Sam Bankman-Fried, Founder Of The Crypto Exchange FTX, Has Pleaded Not Guilty To Fraud And Other Charges

Sam Bankman-Fried, the founder and former CEO of collapsed cryptocurrency exchange FTX, appeared in a Manhattan federal court on Tuesday afternoon and pleaded guilty to defrauding consumers, money laundering, and violating campaign finance laws. Pleaded not guilty to eight counts. Bankman Freud’s trial was set for October 2. If convicted of all charges, he could face up to 115 years in prison.

Bankman-Fried, 30, was arrested in the Bahamas, where FTX is located, on Dec. 12 and extradited to the United States on Dec. 21. He appeared in court the next day and was released on a $250 million bail package. The largest in American history. Under the terms of the package, he is confined to his parents’ home in Palo Alto, California.

An unsealed indictment says the crypto entrepreneur “intentionally” devised a scheme to defraud its customers. A U.S. attorney said at a press conference that FTX was “the largest financial fraud in American history” and that Bankman-Fried allegedly used the stolen money “for her own personal gain.”

In November, as investors rushed to pull their funds from FTX, fearing it was about to collapse, the company declared bankruptcy and Bankman-Fried resigned as CEO. It later emerged that the crypto exchange was transferring customer money to Alameda Research, a crypto hedge fund owned by banker Mann Freud.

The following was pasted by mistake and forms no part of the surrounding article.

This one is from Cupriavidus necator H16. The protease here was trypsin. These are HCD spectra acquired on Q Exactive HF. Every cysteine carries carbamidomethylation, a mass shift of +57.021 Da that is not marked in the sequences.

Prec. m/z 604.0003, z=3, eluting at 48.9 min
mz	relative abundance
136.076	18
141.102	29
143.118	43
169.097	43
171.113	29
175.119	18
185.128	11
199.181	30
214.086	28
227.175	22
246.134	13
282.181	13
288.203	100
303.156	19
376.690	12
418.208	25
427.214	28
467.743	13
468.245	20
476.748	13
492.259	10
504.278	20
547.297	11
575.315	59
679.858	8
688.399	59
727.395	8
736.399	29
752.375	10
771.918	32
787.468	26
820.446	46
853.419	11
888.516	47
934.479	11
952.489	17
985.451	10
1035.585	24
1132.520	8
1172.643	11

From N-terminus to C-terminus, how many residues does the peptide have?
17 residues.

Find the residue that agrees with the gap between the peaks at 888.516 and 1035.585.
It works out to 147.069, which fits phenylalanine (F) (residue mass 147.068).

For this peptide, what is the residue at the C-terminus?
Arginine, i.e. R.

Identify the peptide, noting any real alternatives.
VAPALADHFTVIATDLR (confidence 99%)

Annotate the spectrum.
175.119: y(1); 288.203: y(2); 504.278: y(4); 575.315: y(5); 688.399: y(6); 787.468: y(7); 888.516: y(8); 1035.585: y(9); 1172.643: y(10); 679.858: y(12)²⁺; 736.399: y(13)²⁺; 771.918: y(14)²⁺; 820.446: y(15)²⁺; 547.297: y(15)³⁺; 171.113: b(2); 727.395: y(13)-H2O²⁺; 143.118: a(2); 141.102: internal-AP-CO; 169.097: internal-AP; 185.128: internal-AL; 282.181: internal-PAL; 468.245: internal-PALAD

Still, he protested that he was innocent. In late November, he appeared at a conference sponsored by The New York Times and said, “I have never tried to defraud anybody.” He attributed the fall of FTX to poor record keeping and absence of risk management.

FTX’s new CEO, John Ray, said $7 billion was missing from the company. Bankman-Fried allegedly laundered stolen funds and violated campaign finance laws by making donations in other people’s names.

Two of Bankman-Fried’s key associates, FTX co-founder Gary Wang, 29, and former Alameda co-CEO Carolyn Ellison, 28, have pleaded guilty to federal fraud charges. One-time housemates and close friends of Bankman Freud – with whom Ellison was allegedly romantically involved – are now cooperating witnesses, helping the US government’s investigation of FTX. According to a transcript of Ellison’s unsealed plea, Alameda secretly loaned billions to top FTX leaders.

Along with the criminal investigation, Bankman-Fried faces civil complaints from the Securities and Exchange Commission and the Commodity Futures Trading Commission, which oversees the derivatives market. In addition to seeking compensation for FTX customers who lost their money, the agencies want to bar Bankmann Freud from serving as a director or officer of any company in the future.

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